pressure cooking a rooster

Discussion in 'Meat Birds ETC' started by snowflake, Dec 12, 2010.

  1. snowflake

    snowflake Chillin' With My Peeps

    Aug 21, 2009
    Belding Michigan
    any one know how long and what pressure to cook a rooster. got him thawed thought I would try the pressure cooker
  2. TexasVet

    TexasVet Chillin' With My Peeps

    Nov 12, 2008
    Willis TX
    I don't recommend using a pressure cooker, unless he was a really young roo. I did that once with an older bird and instead of getting tender, the darn thing shrunk up and got tougher and tougher. We couldn't eat him, and neither would the dog!

    I've had the best luck with a very slow simmer, followed by a couple of hours of soaking in the water as it cools off. You can also let it sit in the broth in the fridge overnight. The meat just falls off the bones.

    Kathy in Texas
  3. terri9630

    terri9630 Chillin' With My Peeps

    Mar 22, 2009
    New Mexico
    We used the pressure cooker on an old hen and she was just fine. She cooked for about an hour. I don't know what weight, mine has the jiggle thing on top and it isn't adjustable. It's just a one weight fits all kind of pot.
  4. speedy2020

    speedy2020 Chillin' With My Peeps

    Jul 24, 2010
    I think 30-45 minutes would be fine for the old hen or rooster.
    Last edited: Dec 12, 2010
  5. ms match

    ms match New Egg

    Apr 25, 2011
    so, how did you wind up cooking him? I have a 4 mo old, mean rooster in the pressure cooker right now,,,first time I have cooked a rooster. I soaked him in buttermilk all night. Can't wait to see if it's tender, Im thinking about 40 min at 10 lb pressure should do it.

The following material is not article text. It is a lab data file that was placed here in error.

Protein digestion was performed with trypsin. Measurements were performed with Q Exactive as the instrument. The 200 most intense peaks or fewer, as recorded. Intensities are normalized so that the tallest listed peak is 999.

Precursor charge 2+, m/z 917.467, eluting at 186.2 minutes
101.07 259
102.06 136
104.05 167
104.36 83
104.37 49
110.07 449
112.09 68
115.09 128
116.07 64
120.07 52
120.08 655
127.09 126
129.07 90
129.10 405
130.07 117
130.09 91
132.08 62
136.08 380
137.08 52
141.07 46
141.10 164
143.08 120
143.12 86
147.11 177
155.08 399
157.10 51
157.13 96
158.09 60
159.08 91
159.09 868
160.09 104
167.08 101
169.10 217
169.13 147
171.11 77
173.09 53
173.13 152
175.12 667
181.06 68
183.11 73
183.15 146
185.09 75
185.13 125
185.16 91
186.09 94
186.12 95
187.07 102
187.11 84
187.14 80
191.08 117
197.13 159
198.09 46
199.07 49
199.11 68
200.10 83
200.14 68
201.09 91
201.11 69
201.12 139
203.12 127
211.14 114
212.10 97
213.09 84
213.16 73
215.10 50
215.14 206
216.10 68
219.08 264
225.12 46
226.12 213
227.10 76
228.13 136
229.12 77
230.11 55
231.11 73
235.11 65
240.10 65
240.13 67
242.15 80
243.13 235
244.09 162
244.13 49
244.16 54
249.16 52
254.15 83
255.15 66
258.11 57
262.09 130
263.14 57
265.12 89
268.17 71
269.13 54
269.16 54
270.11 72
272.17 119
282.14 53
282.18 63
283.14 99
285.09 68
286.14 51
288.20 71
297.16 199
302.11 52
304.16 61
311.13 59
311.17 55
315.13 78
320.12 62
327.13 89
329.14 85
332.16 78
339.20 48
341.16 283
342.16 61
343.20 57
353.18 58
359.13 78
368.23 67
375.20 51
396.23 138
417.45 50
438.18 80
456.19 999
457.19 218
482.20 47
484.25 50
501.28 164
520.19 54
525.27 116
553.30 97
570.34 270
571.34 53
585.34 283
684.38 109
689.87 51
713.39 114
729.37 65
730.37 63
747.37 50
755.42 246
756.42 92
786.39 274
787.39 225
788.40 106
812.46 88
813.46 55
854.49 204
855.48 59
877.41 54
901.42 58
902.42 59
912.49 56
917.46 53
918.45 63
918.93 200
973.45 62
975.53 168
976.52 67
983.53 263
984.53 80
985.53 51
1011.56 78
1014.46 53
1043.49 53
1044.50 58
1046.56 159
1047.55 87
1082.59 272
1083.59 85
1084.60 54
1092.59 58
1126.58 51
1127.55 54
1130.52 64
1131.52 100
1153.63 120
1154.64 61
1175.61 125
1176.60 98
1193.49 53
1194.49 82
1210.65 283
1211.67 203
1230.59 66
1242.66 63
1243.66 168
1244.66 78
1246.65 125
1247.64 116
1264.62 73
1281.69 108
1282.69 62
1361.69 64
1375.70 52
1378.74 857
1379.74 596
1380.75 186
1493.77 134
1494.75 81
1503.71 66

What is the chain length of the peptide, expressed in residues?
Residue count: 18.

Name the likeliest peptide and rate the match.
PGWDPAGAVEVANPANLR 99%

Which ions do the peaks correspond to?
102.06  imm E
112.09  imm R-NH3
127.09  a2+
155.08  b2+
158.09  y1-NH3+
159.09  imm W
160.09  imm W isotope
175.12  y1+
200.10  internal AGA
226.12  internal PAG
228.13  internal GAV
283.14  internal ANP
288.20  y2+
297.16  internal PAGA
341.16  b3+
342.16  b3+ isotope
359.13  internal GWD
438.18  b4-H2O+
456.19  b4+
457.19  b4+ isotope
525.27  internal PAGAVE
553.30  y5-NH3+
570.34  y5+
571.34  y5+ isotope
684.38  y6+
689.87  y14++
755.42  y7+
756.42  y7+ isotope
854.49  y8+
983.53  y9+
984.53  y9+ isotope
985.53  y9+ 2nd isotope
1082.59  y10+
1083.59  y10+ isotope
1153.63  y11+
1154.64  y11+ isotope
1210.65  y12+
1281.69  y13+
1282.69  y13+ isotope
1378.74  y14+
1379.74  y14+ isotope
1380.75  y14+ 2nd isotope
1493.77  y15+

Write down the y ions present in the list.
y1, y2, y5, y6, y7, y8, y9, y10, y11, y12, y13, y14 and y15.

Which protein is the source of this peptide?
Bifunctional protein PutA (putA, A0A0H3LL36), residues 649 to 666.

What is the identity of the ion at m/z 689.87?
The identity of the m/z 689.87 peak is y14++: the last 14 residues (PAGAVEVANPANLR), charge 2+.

I didn't want to kill him but he was fighting the hens and tearing out their feathers. I sure missed him crowing this a.m.[​IMG]
  6. ILuvChickens2

    ILuvChickens2 New Egg

    Jun 25, 2015
    South Rockwood, MI
    How did your rooster turn out in the pressure cooker? I'm a newbie with a rooster in the fridge and I've never used a pressure cooker before.


    DAYDRINKER Chillin' With My Peeps

    Feb 19, 2011
    Doodletown, NY
    I'd also like to know how roos turn out when done in a pressure cooker
  8. Egghead_Jr

    Egghead_Jr Overrun With Chickens

    Oct 16, 2010
    NEK, VT
    It may work as it's a moist heat but I'd think it would become tough. With a slight simmer of birds if you let the water come to a boil or even heavy simmer the meat gets tough. I'd think the same would happen in a pressure cooker. Crock pot cooking would be better. Slow cooking is key with older birds. Cooking methods are determined by age of bird. Broiler- around 14 weeks, fryer- up to around 20 weeks, roasters- up to a year then stew birds.
  9. donrae

    donrae Hopelessly Addicted Premium Member

    Jun 18, 2010
    Southern Oregon
    I love my pressure cooker for older birds. I've done a 4 year old rooster and it was fall apart, flavorful, made the best enchiladas. The meat was tougher than a CX, but I think that's to be expected, and not so tough it was inedible. Just had some good tooth to it, like al dente pasta. This is how I cook most of our birds we process..turns this


    into this...


    I put the whole bird in the cooker. Add water, salt, pepper, rough chop some onion and celery, maybe carrot or pepper if I have some on hand. Bring up to pressure and cook for about 40 minutes, depending on the size of the bird. Shred the meat when cool, and you've also got some wonderful broth to go with it.

    My Honey and oldest son just went pheasant hunting and got 4 birds. I cooked them pretty much the same way (Honey had skinned them, so roasting was out) and they were amazing! We ate just the meat the first night, than last night the rest became enchiladas (can you tell we like enchiladas around here?).
  10. Sutremaine

    Sutremaine Chillin' With My Peeps

    Aug 19, 2014
    This might be a little morbid, but I wonder if you could take a chicken, skin it, and put its skin on the pheasant. A streaky bacon 'skin' is another option, but that might flavour the pheasant too much. I once tried putting some bacon underneath a chicken's leg skin, to help it not overcook while the breast was finishing cooking. It did make the chicken meat salty, savoury, and generally bacony, but the nitrates tinted the flesh the colour of undercooked meat. Combined with the softer texture, it was a little off-putting. I ate it anyway.

BackYard Chickens is proudly sponsored by